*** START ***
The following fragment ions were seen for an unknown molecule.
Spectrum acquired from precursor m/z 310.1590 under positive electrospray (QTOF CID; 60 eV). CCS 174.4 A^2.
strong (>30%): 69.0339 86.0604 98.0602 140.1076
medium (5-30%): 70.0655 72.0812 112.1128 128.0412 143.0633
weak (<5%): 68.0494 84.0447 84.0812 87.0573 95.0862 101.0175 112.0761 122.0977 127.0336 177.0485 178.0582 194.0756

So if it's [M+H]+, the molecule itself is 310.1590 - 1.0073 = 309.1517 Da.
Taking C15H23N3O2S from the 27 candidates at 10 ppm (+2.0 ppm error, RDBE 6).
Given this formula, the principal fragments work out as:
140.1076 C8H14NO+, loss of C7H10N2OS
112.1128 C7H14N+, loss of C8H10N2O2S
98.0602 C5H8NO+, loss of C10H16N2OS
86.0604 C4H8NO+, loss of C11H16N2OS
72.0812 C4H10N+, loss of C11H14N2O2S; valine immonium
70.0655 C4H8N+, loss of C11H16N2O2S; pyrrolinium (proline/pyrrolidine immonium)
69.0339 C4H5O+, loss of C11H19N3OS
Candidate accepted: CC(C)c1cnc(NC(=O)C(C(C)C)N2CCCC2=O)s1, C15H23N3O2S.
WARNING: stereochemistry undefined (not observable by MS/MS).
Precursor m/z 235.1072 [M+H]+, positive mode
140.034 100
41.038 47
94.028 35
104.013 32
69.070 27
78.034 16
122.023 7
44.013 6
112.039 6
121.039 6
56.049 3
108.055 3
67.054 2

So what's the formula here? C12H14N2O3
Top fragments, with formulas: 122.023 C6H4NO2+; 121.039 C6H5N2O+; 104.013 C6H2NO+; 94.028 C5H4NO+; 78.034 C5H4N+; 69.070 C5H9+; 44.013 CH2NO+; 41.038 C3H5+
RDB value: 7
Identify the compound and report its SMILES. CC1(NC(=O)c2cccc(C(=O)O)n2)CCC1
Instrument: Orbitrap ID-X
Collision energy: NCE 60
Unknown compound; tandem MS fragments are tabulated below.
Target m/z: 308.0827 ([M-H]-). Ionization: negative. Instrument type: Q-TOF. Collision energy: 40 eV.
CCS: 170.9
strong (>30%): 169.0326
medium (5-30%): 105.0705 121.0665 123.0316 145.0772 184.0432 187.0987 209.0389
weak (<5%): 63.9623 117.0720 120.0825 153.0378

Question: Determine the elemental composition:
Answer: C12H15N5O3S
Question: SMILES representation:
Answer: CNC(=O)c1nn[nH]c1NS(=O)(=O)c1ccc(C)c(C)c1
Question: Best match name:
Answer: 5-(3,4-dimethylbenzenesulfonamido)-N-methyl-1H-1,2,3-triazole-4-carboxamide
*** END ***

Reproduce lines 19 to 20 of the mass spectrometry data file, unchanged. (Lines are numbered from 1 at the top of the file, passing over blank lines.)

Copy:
140.034 100
41.038 47